Monday, July 28, 2008

The evolution of the modern state is a tough one

There's one big issue that is hard to deal with and that causes me to think that libertarian alternatives are more post-state than just anti-state. Maybe pre-state, but I'll get to that in a little bit.

The thing is that in certain countries in Europe the State machinery was put up as an alternative to feudalism, which was very decentralized and focussed on particular lords. Even when the machinery of the State was put up by the rulers it functioned as a lever that they could use to reduce the power of the other aristocracy and enrich themselves. This is what happened with Absolutism in England, France, and elsewhere: one royal house consolidating power and reducing the threat of revolt by cutting the decentralized nature of feudalism out from under the competing aristocrats. When the machinery of the State was captured by the people, particularly in the French Revolution, the people in charge used it as an alternate power source against the remnants of the aristocracy that were still there as well as the rulers that they usurped themselves. There was never absolutist statism in the U.S., which continues to develop in a substantially decentralized fashion, although recent events plus the general rise of the "Imperial Presidency" may make you think otherwise. But when people got their chance to establish their own Republic in Europe it meant imposing a whole new structure of social organization on top of the feudal structure, of having a social revolution of one sort or another where remnants of the feudal bonds were outlawed or made illegal. In that sense the State has been used for powerful movements for equality and justice.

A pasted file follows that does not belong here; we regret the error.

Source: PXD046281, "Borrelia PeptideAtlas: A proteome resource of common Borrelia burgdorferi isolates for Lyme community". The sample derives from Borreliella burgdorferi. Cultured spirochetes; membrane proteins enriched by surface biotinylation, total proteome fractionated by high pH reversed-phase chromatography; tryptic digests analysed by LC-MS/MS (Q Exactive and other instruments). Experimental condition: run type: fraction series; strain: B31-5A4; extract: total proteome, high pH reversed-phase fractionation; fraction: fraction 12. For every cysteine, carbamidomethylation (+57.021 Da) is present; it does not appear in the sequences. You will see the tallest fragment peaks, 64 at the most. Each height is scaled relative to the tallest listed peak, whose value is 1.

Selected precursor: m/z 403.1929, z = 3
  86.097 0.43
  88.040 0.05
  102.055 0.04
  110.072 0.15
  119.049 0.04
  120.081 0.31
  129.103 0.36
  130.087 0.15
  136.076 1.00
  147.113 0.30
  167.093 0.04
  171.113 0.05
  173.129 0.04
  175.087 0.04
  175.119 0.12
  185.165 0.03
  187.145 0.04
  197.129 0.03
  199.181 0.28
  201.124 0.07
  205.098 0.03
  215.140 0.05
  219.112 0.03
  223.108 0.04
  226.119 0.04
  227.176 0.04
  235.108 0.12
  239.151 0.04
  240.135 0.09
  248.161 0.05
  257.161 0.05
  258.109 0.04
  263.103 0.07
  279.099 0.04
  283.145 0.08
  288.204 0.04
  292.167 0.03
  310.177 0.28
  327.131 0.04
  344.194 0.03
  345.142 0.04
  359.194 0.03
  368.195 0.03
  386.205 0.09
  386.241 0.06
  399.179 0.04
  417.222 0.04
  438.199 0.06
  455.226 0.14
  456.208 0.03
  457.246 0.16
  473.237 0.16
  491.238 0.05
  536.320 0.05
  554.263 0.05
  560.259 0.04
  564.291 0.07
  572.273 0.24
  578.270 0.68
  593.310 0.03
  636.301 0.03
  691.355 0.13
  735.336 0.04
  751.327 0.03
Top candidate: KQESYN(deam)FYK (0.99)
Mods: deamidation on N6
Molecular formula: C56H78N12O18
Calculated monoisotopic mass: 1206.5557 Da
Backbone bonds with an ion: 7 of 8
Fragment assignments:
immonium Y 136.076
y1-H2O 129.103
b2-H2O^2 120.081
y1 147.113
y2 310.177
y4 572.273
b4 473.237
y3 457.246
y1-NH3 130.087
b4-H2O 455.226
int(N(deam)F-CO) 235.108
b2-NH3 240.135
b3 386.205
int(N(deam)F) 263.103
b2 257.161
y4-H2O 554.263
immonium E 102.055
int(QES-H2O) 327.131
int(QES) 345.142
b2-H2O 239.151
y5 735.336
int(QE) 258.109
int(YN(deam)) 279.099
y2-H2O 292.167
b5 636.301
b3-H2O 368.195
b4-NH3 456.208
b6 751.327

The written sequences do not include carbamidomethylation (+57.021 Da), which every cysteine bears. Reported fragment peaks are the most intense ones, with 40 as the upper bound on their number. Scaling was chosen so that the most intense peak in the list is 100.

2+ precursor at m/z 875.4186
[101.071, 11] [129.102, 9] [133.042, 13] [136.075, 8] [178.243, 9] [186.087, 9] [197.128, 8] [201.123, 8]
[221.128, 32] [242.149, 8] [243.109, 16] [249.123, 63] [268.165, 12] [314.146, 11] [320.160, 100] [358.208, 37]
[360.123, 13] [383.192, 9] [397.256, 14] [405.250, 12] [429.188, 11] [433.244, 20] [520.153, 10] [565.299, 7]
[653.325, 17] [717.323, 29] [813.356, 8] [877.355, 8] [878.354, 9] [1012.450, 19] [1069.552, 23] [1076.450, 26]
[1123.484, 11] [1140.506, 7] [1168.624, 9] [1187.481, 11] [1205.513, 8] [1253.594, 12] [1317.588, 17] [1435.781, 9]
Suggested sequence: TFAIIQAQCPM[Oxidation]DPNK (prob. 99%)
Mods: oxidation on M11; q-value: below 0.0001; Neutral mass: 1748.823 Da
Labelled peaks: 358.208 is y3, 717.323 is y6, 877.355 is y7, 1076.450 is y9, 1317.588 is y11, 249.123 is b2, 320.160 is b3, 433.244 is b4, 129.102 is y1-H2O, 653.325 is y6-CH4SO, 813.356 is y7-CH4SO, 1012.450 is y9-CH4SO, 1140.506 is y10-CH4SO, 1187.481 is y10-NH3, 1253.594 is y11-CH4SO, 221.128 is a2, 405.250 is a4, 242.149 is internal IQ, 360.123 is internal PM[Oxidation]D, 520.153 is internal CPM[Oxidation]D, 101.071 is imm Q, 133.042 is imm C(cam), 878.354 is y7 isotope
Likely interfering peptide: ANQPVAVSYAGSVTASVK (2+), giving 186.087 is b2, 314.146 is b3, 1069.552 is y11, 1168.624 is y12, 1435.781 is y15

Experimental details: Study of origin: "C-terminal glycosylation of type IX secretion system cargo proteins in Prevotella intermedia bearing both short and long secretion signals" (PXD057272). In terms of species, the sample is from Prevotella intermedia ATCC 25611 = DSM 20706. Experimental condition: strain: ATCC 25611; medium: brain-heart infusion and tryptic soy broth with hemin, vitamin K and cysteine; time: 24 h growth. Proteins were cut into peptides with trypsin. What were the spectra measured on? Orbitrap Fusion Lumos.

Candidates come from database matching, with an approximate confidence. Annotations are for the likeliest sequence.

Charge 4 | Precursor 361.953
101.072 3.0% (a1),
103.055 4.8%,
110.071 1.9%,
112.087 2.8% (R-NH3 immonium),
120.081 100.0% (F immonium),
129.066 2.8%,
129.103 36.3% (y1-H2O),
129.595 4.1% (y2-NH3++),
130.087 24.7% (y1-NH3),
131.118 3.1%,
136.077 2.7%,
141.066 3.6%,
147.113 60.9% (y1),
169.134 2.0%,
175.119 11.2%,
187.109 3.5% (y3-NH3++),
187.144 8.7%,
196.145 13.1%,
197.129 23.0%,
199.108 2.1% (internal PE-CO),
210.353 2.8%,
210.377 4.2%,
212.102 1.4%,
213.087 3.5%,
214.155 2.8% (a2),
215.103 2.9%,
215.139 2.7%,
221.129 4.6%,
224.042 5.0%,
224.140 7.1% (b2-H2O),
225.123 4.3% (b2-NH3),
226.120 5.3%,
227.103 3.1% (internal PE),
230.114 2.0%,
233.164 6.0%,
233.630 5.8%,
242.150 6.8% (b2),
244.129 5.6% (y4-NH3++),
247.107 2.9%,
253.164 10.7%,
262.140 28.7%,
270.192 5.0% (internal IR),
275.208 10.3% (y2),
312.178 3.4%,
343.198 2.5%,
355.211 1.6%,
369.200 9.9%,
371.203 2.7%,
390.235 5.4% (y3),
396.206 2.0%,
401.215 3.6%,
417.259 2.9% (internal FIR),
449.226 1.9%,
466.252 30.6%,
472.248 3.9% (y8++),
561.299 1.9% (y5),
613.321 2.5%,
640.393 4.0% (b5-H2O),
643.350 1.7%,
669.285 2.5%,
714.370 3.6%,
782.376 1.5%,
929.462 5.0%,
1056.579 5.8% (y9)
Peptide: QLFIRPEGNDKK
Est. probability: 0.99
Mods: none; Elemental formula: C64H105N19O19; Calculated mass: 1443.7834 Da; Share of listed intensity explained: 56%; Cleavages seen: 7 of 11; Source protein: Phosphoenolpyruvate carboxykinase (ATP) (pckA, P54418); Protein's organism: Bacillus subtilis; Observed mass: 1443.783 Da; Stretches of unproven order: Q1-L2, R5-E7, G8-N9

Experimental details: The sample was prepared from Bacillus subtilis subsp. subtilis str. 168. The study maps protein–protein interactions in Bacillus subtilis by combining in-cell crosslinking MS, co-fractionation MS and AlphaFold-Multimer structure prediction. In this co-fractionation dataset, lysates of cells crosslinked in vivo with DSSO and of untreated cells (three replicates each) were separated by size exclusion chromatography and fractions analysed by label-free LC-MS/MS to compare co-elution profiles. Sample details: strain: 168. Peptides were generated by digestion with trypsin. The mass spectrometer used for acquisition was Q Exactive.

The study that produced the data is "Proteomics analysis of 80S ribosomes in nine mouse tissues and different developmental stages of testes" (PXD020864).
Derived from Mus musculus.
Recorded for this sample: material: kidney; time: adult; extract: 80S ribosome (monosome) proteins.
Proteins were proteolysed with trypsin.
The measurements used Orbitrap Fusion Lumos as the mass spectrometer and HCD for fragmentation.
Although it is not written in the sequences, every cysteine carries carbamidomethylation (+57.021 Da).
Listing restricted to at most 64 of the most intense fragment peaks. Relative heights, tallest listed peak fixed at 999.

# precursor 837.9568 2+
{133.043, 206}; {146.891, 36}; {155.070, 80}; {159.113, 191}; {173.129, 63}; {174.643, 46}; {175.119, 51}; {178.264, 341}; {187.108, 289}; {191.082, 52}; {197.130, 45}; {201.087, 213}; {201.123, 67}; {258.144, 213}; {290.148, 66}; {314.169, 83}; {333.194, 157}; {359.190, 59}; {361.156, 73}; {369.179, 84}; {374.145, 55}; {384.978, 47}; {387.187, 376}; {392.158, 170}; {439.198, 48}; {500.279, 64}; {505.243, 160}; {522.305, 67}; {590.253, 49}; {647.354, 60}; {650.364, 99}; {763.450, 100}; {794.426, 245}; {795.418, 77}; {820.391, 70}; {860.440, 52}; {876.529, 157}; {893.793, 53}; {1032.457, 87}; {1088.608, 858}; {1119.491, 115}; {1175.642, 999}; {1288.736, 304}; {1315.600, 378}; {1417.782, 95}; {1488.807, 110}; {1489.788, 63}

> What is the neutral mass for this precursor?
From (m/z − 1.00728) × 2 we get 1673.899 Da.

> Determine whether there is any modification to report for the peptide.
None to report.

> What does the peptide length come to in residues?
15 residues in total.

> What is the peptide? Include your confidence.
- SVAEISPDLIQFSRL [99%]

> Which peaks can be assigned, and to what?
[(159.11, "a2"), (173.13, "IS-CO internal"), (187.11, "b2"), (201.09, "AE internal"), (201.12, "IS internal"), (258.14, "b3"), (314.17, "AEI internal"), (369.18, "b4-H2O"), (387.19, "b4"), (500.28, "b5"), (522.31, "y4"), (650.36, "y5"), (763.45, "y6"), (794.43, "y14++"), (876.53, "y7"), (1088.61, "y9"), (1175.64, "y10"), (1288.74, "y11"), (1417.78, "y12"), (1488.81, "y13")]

Being against a centralized concentration of power seems to imply that the people have the same rights that are guaranteed through the State but that those rights are ensured in a decentralized manner. I think that this is post-Statist because although the centralized nature of the State is opposed there's usually no call to go back to what existed before during feudal times. It may have been decentralized but of course was...well....feudalism. Some people do advocate that, but it's a topic for another day. To really be against the State in a way that looked for some sort of alternative based on what came before would have to involve getting to either the aspects of feudal society that were in fact communal or pointing to pre-feudal modes of living, which is the basis of course for many, many, Green ideas as well as Primitivism in general. But even if you do this, by looking at things like the Commons that were seized during the enclosure movement or hunter-gatherer societies that have loads of leisure time while living in a very basic way, the perspective is still post-State, because you aren't a person who has used the commons and probably have not lived in a hunter-gatherer fashion, although people are working on that one, but even so it's a recreation and not generated from extended contact with tribes that live like that.